Growing up in Rosenberg, as far back as I can remember, maidenhair fern grew in the front porch flower bed at our house. Mother had azaleas to the back of the bed with the fern filling in below and in front of the azaleas. In the Spring the bed was a beautiful mix of pink flowers with their darker green foliage and the small delicate bright green fern massed all around them. I was not into plants as a kid, preferring instead to raise tadpoles and catch hog-nose snakes. But I always thought that was a pretty flower bed.


Kitty Hunt, our backyard neighbor, was from New Jersey and had brought a start of the fern with her when she and her husband moved to Texas. She shared it with Mother, and it flourished, sometimes getting almost as tall as the azaleas, just a blanket of fern. Bill and I lived in Arkansas briefly after graduating from Texas A&M and while I can remember that my interest in cactus was forming then, I didn’t think about taking any fern with me. When we moved back to Texas, however, eventually I started a fern bed at our house in Edna and did it again in Muleshoe. I am not a fern expert, but it seems to me that fern needs growing conditions that would be the exact opposite to cactus, that West Texas would just be too dry and hot for fern to thrive. And maidenhair fern is so delicate and fragile-looking that it is hard to imagine that it could survive our wind, our sun, and in the winter, our cold.


But if you give it plenty of water and some shade and a little protection, maidenhair fern does just fine, thank you very much. It will die back to nothing when the really cold weather hits, which hasn’t happened yet, so right now it is still green and lush.  But in the Spring when the ground starts to warm up, wiry little black curls of stems will appear and magically turn into the leafy green fronds that make this fern so distinctive. Which means that out here in the wind and drought, I have touches of rain forest co-existing with desert dwellers. Neat, huh?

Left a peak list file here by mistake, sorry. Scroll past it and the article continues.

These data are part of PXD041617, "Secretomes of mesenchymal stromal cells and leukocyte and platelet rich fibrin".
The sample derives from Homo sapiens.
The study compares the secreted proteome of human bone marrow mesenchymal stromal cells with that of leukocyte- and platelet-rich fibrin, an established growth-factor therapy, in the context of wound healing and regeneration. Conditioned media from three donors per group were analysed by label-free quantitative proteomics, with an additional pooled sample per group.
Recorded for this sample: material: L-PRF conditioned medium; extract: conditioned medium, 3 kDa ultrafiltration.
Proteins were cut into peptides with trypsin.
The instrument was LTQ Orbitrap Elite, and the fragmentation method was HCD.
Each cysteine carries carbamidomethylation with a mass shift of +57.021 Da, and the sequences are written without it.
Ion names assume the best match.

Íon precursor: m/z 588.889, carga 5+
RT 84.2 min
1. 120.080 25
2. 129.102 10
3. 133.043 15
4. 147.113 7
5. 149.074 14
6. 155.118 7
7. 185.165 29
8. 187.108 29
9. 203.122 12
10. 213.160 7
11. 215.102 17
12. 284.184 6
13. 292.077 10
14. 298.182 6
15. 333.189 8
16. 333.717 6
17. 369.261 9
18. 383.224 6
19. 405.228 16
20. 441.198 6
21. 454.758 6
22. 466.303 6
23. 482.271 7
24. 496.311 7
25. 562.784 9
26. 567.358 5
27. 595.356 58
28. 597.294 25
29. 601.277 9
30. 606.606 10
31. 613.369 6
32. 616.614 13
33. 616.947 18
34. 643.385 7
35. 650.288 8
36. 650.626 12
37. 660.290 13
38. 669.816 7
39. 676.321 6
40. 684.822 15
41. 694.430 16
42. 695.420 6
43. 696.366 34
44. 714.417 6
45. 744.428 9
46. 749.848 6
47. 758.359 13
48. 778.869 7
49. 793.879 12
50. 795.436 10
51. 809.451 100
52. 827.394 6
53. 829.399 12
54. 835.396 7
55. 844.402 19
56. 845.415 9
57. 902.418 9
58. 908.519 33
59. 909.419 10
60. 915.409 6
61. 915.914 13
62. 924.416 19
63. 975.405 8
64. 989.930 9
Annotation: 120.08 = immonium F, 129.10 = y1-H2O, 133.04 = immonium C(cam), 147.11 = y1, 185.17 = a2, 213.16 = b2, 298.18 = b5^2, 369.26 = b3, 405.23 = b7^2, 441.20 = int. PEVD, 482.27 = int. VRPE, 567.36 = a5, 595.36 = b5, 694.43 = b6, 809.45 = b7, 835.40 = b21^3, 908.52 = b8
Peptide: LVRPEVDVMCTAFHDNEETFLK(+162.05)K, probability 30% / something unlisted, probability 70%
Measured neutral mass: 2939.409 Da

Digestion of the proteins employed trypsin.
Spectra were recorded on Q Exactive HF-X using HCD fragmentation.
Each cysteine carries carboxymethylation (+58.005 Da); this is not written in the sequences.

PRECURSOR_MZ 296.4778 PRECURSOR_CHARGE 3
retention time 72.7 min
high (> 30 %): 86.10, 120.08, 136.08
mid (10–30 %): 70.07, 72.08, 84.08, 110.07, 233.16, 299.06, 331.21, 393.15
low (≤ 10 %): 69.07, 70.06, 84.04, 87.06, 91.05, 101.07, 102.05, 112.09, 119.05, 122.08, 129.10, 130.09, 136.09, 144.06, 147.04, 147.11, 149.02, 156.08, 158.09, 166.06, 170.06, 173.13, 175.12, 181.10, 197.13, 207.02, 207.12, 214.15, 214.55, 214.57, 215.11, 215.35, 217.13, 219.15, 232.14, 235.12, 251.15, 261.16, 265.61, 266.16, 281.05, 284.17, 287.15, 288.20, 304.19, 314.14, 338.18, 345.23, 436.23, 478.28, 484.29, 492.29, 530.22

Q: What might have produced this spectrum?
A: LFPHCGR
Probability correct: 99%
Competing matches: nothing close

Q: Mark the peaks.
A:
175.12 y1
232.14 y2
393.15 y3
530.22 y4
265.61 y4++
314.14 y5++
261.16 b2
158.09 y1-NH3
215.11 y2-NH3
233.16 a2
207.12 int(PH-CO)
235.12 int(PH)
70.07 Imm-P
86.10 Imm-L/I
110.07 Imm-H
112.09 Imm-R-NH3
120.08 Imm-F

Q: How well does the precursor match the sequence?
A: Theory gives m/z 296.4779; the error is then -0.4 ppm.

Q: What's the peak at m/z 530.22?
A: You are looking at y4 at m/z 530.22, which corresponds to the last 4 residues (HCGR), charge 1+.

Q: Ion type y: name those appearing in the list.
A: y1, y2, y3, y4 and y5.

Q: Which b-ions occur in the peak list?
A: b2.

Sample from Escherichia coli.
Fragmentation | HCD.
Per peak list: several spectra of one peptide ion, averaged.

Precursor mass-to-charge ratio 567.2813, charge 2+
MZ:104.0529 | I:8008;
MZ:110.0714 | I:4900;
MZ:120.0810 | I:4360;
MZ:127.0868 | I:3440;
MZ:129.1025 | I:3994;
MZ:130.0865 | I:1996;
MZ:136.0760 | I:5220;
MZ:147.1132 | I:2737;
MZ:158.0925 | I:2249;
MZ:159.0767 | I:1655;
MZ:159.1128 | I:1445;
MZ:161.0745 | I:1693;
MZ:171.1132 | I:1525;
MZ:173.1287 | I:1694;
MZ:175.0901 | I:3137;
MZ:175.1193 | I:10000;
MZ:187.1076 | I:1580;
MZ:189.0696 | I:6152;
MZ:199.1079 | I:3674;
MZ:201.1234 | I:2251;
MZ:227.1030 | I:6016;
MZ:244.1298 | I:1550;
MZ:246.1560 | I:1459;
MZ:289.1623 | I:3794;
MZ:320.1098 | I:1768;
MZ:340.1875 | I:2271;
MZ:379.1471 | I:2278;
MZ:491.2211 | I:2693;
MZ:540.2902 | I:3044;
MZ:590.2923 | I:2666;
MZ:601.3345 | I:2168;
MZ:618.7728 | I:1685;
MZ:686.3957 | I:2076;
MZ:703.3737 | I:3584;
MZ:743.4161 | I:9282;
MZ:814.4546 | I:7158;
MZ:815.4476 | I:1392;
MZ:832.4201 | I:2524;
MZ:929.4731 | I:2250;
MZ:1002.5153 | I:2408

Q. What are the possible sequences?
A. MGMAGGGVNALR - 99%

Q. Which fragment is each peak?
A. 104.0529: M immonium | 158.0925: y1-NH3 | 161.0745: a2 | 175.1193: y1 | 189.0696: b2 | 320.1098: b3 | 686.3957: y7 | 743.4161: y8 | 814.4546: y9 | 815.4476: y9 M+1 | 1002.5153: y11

I saw  maidenhair fern growing at Westcave Preserve in Austin this summer, shown in the picture below. Over time I have given starts to friends all over Texas, and I have seen the fern growing naturally all over the state, along river banks and in other wild places. I realize Mother could have could have acquired the plant right here in Texas, but what she started out with came from New Jersey, a colder state, so even though maidenhair fern has a delicate name to match its delicate growth pattern, it is no shrinking violet. It is strong enough to survive whatever weather is thrown its way-provided it has water. In fact, it has been my experience that it prefers an outdoor environment, regardless of the weather, because it just doesn’t do as well as a house plant as it does outside.




The fern bed rotates as a bright spot to enjoy through spring and summer, or a bright spot to anticipate as winter ends. Just one more thing I can thank my mother for.

The legacy continues.